After six months of combat with Russia’s 64th Motorized Rifle Brigade in Ukraine, Alexei Astashov quietly rejoiced when he was discharged from the army and sent back to his former life as a veterinarian in the Far East.
But amid the elation of being reunited with his wife and son, he has still not been able to forget what he witnessed in the brutal fighting.
“I had some mild symptoms of post-traumatic stress disorder. I couldn't find my place, I wanted to go somewhere all the time, I was anxious,” Astashov told The Moscow Times.
“It was as if I was still there.”
The difficulties of reintegrating into society faced by Russian soldiers — including those with life-altering injuries — who have begun trickling back home from Ukraine looks set to pose a huge social challenge for the country in the months and years to come.
While the military does run mental health programs, Ukraine war veterans who spoke to The Moscow Times said that they had not been offered any psychological support.
“He is looking for enemies,” one woman from the southern city of Nalchilk said of her recently discharged brother in an August interview with media outlet Kavkaz.Realii.
“It’s difficult for him to get used to civilian life,” she said.
“If this phase doesn’t pass, but gets worse, I won’t know what to do.”
Russian troops in Ukraine — who include conscripts and mercenaries in addition to professional soldiers — have suffered significant casualties in the nine-month war. Often under-equipped, they were largely ill-prepared for fierce Ukrainian resistance.
In some cases there have been reports of Russian units being all but wiped out.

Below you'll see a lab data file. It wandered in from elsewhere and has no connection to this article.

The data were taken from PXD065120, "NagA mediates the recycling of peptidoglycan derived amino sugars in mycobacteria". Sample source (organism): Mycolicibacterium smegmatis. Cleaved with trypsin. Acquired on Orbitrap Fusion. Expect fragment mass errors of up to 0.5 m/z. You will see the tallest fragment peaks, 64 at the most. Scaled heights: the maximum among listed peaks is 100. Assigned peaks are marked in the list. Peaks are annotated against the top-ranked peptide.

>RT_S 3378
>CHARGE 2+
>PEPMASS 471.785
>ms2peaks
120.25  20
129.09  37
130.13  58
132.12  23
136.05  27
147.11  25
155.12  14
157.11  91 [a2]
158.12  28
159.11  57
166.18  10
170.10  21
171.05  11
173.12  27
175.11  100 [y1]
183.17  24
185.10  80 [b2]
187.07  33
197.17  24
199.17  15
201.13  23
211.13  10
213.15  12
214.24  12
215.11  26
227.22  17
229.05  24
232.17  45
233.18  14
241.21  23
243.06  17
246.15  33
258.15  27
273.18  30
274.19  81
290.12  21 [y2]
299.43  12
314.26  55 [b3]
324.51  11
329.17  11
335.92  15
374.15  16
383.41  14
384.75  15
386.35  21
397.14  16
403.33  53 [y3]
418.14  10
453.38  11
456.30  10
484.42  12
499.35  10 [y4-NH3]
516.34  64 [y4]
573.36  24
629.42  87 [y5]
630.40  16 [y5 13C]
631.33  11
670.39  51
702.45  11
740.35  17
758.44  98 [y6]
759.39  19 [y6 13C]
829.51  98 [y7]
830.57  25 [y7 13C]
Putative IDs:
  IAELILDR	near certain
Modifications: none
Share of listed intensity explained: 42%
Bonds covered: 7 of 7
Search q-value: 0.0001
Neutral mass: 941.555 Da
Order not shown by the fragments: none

While there are no exact figures for the number of Russian soldiers deployed to Ukraine, the Kremlin has likely committed more men to the fight than any conflict since World War II.
Military expert Pavel Luzhin told The Moscow Times that about 300,000 regular soldiers have taken part — or were taking part — in combat operations. In addition, tens of thousands of Wagner Group mercenaries and Russian-backed separatists are believed to have been deployed.
The strains of combat will make it difficult for many — if not most — of these men to re-enter civilian life when the fighting comes to an end, according to Pavel Alfimov, a psychiatrist at Russia’s Mental Health Service Clinic based in Armenia.
The most common form of psychological scarring is post-traumatic stress disorder (PTSD), a condition characterized by anxiety, panic attacks, nightmares and flashbacks.
If left untreated, those with PTSD can also pose significant health risks not only to themselves but also to those around them, Alfimov said.
Russia’s manpower deficit in Ukraine and mobilization laws that automatically extend terms of service for soldiers mean that only those who have been injured, or those with special dispensations, have so far been discharged from the Armed Forces.
But the experiences of those who have returned suggests that, as the war drags on, Russia will increasingly be grappling with social issues fueled by an influx of war veterans.